GIZ RE & Tourism Pilot Program Report
This report capture the key lessons learned from the implementation of a pilot study which tested subsidized and sustainable renewable energy and energy efficiency models within the private tourism sector. These lessons are intended to assist with the analysis and development of innovative & sustainable business models to increase access to renewable energy and energy efficiency for small-scale tourism operators in Vanuatu.
Overall project objectives were to successfully pilot a subsidized ‘Dealer Model’ for distributing renewable energy technologies to the private sector, specifically in the high tourism area of North Efate and nearby islands of Nguna, Pele and Emae. The intention was to sustainably increase the use of renewable energy and energy efficiency lighting systems among off-grid rural tourism operators. Furthermore, the pilot was to support the Government of Vanuatu’s National Energy Road Map (NERM), Green Growth Policy and priorities from the Vanuatu Strategic Tourism Action Plan (VSTAP) in promoting the use of renewable energy and energy efficiency in Vanuatu’s tourism sector. These goals were accomplished through exploring the characteristics of the rural tourism industry that would allow for introducing renewable energy sustainably. Tourism leads Vanuatu’s formal economy, and contributed nearly 50% of the Vanuatu’s GDP in 2014. As this contribution is expected to increase by 4.5% per annum to 58% of GDP in 2025, both government and private sector leaders acknowledge tourism to be a key economic driver for the country.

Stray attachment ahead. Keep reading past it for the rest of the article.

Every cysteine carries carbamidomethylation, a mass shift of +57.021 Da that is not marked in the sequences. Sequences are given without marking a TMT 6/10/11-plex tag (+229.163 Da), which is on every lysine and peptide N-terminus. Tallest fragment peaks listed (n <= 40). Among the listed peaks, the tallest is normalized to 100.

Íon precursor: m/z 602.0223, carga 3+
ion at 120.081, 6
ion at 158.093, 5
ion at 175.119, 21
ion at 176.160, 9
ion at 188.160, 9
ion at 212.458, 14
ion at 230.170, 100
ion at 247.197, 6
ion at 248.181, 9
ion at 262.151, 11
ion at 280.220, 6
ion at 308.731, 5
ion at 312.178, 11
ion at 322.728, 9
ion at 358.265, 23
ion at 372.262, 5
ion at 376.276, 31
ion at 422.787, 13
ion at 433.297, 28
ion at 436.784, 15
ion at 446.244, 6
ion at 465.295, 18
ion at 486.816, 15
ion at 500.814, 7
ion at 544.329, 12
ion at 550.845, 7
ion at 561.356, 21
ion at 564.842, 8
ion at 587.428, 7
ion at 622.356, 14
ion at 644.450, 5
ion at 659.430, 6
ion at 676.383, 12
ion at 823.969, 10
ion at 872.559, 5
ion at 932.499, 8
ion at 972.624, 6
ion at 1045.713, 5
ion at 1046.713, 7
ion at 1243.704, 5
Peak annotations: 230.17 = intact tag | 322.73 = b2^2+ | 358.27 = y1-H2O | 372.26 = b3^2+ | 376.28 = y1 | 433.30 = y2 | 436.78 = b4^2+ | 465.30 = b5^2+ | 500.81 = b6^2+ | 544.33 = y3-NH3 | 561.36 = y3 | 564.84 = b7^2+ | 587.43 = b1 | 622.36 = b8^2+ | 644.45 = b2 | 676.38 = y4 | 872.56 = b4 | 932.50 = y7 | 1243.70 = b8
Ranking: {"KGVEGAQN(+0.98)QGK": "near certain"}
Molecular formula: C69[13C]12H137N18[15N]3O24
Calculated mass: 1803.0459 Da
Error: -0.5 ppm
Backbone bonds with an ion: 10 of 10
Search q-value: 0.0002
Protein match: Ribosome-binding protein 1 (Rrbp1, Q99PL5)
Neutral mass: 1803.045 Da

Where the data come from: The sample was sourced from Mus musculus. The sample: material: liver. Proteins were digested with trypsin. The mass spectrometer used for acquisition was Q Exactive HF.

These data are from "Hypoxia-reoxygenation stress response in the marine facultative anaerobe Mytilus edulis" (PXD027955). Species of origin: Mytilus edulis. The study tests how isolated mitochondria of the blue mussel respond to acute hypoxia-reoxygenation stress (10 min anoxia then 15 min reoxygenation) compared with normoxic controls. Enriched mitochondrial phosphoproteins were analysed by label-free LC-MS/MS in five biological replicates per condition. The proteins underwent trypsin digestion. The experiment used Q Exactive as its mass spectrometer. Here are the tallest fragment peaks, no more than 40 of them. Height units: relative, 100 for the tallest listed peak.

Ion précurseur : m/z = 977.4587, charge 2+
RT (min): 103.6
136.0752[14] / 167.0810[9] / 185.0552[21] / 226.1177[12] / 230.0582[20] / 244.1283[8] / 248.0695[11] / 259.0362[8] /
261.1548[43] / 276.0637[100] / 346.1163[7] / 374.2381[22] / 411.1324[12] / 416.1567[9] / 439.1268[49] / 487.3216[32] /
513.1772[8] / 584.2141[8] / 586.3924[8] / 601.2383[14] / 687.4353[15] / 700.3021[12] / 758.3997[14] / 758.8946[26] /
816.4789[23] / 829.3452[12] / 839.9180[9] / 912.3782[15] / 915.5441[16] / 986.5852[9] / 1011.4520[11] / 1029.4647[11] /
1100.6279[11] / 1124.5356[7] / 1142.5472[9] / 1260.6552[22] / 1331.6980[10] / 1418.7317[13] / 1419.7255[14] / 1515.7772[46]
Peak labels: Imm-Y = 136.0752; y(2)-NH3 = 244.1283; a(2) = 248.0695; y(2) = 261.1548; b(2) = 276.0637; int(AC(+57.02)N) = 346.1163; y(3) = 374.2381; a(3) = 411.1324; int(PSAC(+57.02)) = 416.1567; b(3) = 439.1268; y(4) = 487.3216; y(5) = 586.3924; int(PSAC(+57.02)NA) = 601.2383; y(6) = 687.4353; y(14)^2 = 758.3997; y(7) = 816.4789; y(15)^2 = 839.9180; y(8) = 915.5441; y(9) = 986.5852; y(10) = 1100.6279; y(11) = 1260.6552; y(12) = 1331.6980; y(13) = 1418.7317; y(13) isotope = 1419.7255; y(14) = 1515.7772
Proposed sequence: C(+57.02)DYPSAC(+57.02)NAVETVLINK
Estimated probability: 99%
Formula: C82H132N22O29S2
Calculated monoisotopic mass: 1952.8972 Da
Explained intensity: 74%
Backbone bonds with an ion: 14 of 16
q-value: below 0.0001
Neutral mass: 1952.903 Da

Vanuatu, similar to other Pacific island states, is heavily dependent on reliable, affordable and environmentally friendly energy supplies. Unfortunately, the country’s current energy production, including in rural areas, is reliant predominantly on the combustion of fossil fuels and in particular, petroleum-based products. The population of Vanuatu is spread over 65 geographically remote islands, making the distribution of energy services both technologically challenging and costly. In consequence, energy services are available to only a small portion of the rural population, and often only at prohibitively high prices. In this context, small tourism operators on off-grid outer islands are commonly unable to provide minimum services to their guests such as lighting, cooling, or refrigeration. In remote areas, electricity for these services is primarily produced by diesel generators, at a high cost